All the signs are pointing toward some sort of late-minute, ill-conceived deal to avoid the "fiscal cliff" at year's end.
This fiscal cliff is that dreaded Witching Hour come midnight on Jan. 1, 2013 at which the Bush tax rates expire (meaning a reversion to higher rates in place under Bill Clinton), Obama's payroll tax "holiday" ends, the debt ceiling might need upping (again), and "sequestration" kicks in, thereby cutting $110 billion in 2013's estimated spending tab (currently assumed to be about $3.8 trillion). The fiscal cliff, we're told, will be ruinous because our economy—not yet recovered from the recession that ended some time in 2009—will not be able to withstand higher taxes on low- and middle-income earners (you know who you are) at the same time that the federal government will be forced into draconian "austerity" (also known as nearly 3 percent of anticipated federal spending for 2013).
Yet in the name of "fiscal responsibility," says the president who has overseen four consecutive years of trillion-dollar-plus deficits and a majority of adults, we should raise taxes on the wealthiest 2 percent of Americans because they alone don't respond to basic economic incentives (why should they—they've got money to burn). And yes, let us be clear that we will also work to cut spending sometime down the road when we can afford to, after we have even more debt than we do today.
Because lord knows that no other countries have ever addressed debt-to-GDP issues by actually cutting spending in the here and now. Except maybe for, well, the United States itself after World War II and the New Deal, and Canada in the long-ago 1990s. And some other places, all of which not only reduced expenditures but saw powerful economic growth as a result.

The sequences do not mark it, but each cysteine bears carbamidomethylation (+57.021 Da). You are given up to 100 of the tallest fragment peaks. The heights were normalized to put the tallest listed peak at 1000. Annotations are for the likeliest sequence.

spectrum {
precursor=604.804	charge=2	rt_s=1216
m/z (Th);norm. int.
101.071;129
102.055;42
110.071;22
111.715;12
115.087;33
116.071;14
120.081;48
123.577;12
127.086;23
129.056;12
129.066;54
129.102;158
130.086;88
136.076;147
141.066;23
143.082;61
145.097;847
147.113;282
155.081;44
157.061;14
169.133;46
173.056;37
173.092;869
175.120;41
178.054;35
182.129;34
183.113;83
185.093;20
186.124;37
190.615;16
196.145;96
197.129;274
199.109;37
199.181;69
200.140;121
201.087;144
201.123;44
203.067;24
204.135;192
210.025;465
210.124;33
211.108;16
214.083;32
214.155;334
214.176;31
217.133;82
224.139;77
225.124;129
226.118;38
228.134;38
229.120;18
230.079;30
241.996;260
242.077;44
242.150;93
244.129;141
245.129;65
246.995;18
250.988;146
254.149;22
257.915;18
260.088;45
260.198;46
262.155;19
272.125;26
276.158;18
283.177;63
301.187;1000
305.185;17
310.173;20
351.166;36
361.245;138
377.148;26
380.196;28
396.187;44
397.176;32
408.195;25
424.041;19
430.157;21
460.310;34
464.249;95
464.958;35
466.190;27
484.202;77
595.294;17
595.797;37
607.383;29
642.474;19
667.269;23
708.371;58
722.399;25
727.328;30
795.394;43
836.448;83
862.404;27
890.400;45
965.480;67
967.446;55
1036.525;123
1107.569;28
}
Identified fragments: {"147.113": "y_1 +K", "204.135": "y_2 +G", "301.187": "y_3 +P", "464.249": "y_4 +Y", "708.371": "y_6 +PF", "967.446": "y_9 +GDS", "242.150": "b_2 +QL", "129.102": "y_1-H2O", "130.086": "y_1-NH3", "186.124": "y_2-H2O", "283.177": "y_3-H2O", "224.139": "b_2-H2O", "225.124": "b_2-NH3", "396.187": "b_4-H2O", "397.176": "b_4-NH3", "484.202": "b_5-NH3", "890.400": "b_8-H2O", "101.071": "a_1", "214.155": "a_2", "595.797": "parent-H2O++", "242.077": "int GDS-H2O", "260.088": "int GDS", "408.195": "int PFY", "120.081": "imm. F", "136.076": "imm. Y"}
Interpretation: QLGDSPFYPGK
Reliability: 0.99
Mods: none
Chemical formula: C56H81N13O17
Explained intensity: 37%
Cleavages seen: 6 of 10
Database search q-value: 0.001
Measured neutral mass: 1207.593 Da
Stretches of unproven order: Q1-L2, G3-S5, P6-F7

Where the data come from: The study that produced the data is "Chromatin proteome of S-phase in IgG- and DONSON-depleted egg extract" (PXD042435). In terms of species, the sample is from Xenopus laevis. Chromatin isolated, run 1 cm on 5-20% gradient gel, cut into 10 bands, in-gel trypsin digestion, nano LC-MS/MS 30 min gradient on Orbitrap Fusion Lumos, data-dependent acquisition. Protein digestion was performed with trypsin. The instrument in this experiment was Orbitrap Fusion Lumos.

Republican legislators such House Speaker John Boehner (Ohio) has already nudge-nudge-wink-winked and Sens. Lindsey Graham (S.C.), John McCain (Az.), and Saxby Chambliss (Ga.) are now signaling that, like President Obama, they are willing to adopt a "balanced approach" to fiscal responsibility. That means that more and more of them are willing to talk about hiking government revenues in the short term for promises of cutting government expenditures in the long run.
Here's a quick question for the folks earnestly in favor of such a trade-off: How many times between 1980 (when Ronald Reagan was elected) and 2011 (last year for which full data are in) have inflation-adjusted, year-over-year government expenditures declined? That strikes me as a decent indicator of just how serious the federal government can be about restraining spending in recent years. The answer, using constant 2005 dollars and relying on Office of Management and Budget (OMB) tables (see table 1.3)? Four times, in 1987, 1993, 2007, and 2010. At least two of those four years warrant asterisks, too: In 2007, spending was almost exactly flat, and the decline in 2010 mostly had to do with the inability of the federal government to get its shit together and pass a budget.
So why exactly would anyone expect Congress to really cut spending down the road if it has shown essentially no ability to rein in spending in the near term? This is like a variation on the old joke about losing money on every unit sold but making it up in volume. Except it's not like that at all. Or funny.